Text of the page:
Reader Question: My son and his family were living with me, and moved out of my house after a disagreement. My granddaughter stopped talking to me after that, and even posted ugly things about me on Facebook. I still see her often around the neighborhood, and she ignores me. I miss her. Should I try to talk to her? How do I repair our relationship?
It sounds like you are the victim of what I refer to as GAS, or Grandparent Alienation Syndrome. In your situation, the parents have joined forces to draw the child into their campaign against you. This is a powerful tactic, and a difficult one to combat. Much has been written on the subject, so relevant that I devoted an entire chapter to the issue specifically about grandparents in Grand Wishes.
As for repairing your relationship, that may take time, but an effective start would be a cheerful greeting whenever you see her instead of ignoring her presence. A simple wave, smile, and verbal "hello" without expectation can help relieve tense moments. What you may want to ignore, however is her Facebook posts; it's best not to give them any power.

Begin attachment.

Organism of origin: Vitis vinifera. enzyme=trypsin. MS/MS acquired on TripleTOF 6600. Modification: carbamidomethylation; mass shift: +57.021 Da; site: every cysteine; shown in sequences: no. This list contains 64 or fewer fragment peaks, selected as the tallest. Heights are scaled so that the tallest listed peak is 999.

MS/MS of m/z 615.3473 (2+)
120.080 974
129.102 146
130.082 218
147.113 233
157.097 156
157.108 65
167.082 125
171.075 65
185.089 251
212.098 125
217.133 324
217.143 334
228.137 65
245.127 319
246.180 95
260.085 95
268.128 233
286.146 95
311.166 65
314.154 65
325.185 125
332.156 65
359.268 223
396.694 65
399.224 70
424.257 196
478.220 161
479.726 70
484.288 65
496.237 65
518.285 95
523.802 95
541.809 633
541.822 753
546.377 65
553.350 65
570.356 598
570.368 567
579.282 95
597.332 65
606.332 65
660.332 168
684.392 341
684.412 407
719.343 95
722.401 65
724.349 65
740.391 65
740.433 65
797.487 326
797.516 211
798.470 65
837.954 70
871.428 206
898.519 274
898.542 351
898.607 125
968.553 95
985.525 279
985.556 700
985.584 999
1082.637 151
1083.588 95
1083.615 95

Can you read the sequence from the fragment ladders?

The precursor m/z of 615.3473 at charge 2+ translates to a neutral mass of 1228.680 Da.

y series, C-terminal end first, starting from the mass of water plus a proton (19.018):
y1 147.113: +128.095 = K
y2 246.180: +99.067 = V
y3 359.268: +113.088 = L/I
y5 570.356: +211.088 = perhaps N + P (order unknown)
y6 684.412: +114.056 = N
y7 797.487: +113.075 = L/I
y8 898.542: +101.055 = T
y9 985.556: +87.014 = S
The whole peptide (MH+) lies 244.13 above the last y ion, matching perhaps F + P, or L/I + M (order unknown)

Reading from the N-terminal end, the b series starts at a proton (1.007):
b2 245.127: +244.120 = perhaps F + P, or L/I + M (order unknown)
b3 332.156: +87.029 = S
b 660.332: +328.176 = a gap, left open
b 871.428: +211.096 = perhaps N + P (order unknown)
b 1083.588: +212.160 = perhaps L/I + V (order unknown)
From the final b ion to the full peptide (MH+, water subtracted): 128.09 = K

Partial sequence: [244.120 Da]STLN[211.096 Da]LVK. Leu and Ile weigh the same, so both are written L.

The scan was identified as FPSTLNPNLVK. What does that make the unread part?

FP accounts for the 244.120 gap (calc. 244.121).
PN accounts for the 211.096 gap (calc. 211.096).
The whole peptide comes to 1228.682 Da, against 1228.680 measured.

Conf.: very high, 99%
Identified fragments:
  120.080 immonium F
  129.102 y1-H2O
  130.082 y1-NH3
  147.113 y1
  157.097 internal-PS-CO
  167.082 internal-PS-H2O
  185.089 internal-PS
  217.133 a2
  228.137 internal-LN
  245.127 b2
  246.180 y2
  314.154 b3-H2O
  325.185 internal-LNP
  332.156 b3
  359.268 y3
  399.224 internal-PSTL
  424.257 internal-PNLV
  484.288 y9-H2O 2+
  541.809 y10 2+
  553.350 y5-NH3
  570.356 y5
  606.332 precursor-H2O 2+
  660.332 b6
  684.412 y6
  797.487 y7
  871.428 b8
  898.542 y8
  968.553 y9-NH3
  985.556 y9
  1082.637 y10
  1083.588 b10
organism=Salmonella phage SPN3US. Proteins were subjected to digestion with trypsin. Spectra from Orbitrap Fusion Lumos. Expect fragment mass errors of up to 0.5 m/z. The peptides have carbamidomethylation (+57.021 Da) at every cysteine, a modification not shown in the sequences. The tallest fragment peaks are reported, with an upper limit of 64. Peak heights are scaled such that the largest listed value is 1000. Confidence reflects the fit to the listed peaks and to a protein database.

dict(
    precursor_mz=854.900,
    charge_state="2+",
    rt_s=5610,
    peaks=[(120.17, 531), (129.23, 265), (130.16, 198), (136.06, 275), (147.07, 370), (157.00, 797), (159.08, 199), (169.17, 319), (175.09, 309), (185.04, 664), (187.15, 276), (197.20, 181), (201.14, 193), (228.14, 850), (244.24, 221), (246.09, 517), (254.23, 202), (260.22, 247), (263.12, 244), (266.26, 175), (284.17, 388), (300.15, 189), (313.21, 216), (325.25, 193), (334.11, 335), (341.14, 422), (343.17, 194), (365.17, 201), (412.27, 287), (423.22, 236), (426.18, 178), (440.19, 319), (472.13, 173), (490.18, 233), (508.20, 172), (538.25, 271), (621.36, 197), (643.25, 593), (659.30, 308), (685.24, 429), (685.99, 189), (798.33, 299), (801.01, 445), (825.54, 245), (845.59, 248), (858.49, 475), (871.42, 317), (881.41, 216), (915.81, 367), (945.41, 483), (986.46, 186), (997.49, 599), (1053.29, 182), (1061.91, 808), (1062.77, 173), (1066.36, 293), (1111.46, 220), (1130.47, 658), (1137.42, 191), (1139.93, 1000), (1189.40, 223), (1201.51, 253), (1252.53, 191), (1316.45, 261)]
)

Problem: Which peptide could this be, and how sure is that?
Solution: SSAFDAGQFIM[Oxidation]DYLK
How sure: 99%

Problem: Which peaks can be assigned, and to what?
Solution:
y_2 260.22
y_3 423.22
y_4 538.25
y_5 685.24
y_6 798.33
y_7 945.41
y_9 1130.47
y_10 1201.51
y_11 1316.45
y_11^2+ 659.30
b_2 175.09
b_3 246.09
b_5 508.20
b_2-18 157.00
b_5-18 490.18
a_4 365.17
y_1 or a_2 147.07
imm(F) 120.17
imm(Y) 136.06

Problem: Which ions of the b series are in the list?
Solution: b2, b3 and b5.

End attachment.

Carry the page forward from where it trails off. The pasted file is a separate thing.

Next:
I suggest acknowledging her birthday and holidays with cards and gifts (unless those gestures are conditional upon her behavior towards you). Teach through example. Let her see someone who represents kindness and generosity of spirit — someone who is able to provide unconditional love. Hopefully, it will tilt the scale and achieve some balance.
Last, repairing the problems and reconnecting with the parents would be the best possible solution for the situation. You will most likely be the one to take the initiative, so get ready to assume responsibility for making behavioral changes.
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Susan Hoffman is the creator and director of Advocates for Grandparent-Grandchild Connection, a charitable non-profit 501©(3) organization, the purpose of which is to provide resources to families, specifically grandparents, experiencing visitation issues with grandchildren. She is also the author of Grand Wishes: Advocating To Preserve The Grandparent-Grandchild Bond and A Precious Bond: How To Preserve The Grandparent-Grandchild Relationship, as well as the documentary filmmaker behind A Precious Bond. She sponsored a bill in California on behalf of grandparent rights that became law in 2007, and currently lives in Newport Beach, California. Susan is not a lawyer. Her advice is for informational purposes only.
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